Failure Correction Techniques for Large Disk Array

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Failure Correction Techniques for Large Disk Array. Garth A. Gibson, Lisa Hellerstein et al. University of California at Berkeley. What is the problem?. Disk arrays can increase I/O bandwidth and access parallelism The chance of data loss increases with the increasing number of disk arrays. - PowerPoint PPT Presentation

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  • Failure Correction Techniques for Large Disk ArrayGarth A. Gibson, Lisa Hellerstein et al.University of California at Berkeley

  • What is the problem?Disk arrays can increase I/O bandwidth and access parallelismThe chance of data loss increases with the increasing number of disk arrays

    Figure 1. The mean time to data loss (MTTDL) in a single-erasure-correcting array.

  • Types of data failureTransient or noise-related errors: Correct by repeating the offending operation or by applying per sector error-correction facilitiesMedia defects: detect and mask at the factoryCatastrophic failures -- Head crashes or failures of the read/write or controller electronics

  • The goal of this paperAvoid loss of user dataRecover the catastrophic disk failuresMake disk arrays as reliable as an individual disk

  • Concept 1 -- erasure-correcting codes and error-correcting codesErasure-correcting codes are designed to recover erased bits in a message word An unreadable bit is called an erasureThe position of the erased bits are knownFor a catastrophic disk failure, the bits on a failed disk can be designated as unreadableError-correcting codes are designed to correct messages in which some of the bits may have been flipped, but the positions of those bits are unknown.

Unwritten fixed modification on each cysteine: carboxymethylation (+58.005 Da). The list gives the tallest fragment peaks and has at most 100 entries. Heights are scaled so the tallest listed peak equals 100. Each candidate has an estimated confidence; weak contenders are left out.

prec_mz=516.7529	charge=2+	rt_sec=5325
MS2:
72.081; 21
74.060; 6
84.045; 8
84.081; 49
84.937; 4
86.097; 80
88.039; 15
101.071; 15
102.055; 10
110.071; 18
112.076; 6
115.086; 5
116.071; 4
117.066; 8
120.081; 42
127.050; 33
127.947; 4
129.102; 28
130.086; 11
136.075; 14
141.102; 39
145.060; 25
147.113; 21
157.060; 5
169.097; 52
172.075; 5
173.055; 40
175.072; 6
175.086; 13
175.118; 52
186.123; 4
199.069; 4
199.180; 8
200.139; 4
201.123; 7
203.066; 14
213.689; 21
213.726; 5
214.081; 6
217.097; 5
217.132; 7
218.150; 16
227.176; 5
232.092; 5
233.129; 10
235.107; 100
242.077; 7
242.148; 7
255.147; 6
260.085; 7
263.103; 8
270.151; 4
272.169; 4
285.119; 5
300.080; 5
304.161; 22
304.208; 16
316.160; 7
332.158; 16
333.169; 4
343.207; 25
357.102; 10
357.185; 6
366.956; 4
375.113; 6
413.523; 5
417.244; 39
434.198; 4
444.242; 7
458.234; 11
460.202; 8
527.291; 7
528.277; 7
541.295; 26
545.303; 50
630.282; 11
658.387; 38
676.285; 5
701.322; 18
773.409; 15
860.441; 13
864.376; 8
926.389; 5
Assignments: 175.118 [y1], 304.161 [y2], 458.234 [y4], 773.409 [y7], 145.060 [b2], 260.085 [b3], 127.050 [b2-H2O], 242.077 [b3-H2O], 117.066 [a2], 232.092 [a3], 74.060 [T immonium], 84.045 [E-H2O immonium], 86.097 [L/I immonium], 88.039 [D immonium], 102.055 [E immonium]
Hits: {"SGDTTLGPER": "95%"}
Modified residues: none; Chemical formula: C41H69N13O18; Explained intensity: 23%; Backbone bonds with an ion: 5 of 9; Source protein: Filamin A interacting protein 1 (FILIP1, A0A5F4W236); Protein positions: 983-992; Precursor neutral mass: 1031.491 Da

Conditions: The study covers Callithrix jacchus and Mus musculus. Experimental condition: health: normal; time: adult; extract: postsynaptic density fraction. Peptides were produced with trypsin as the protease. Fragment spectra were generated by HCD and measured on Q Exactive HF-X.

• Concept 2 -- Redundancy MetricsDisk as stack of bits -ith.bit in each disk forms the ith.Codeword in the redundancy encoding

    Mean time to data loss (MTTDL): measure of reliabilityCheck disk overhead: check disks/data disksUpdate penalty: number of check disks to be updatedGroup size: the information and check disk that must be accessed during the reconstruction of a failed disk form a group

  • 1d - ParitySingle-erasure-correction schemeFor G data disks, one check disk with parity of all G disks.

    G = 4 Overhead: 1/G Update penalty: 1 Group size: G+1

  • 2d - Parity Double-erasure-correction scheme G2 data disks arranged in 2-dimensional array For each row and each column, one check disk stores parity for that row or columnG = 4 Check disk Overhead: 2G/G2 =2/G Update penalty: 2 Group size = G+1

  • N-dimensional parity (Nd-parity)N-erasure-correction schemeCheck disk overhead: NG(N-1) / GN = N/GUpdate penalty: NGroup size: G+1

  • Linear Codes Contain the original information unmodified within each codeword and compute the check bits of each codeword as the parity of subsets of the information bits

    Codeword = 1 1 1 1 Parity

  • Parity Check Matrix H = [P | I]Fig. 4 How to compute the check parity bit? H*X = 0 First row of H = [100101 100] X = [111010 x1 x2 x3] P I H*X = 1+0+0+0+0+0+x1+0+0 = 0 x1=1

  • Parity Check Matrix for 1d-parity and 2d-parityFig. 5

  • Properties of the parity check matrixExpress in terms of a parameter, t, whose value is between 0 and cH will allow any t erasures to be correctedH will allow any t errors to be detectedThe minimum number of bits in which any two codewords differ, known as the distance of the code, is at least t+1Any set of t column selected from will be linearly independent

  • Implementing ReconstructionFig. 6(a). When 4 disks fail in a 16 information disk 2d-parity array, the controllers allow us to identify which disks need to be repaired and reconstructed.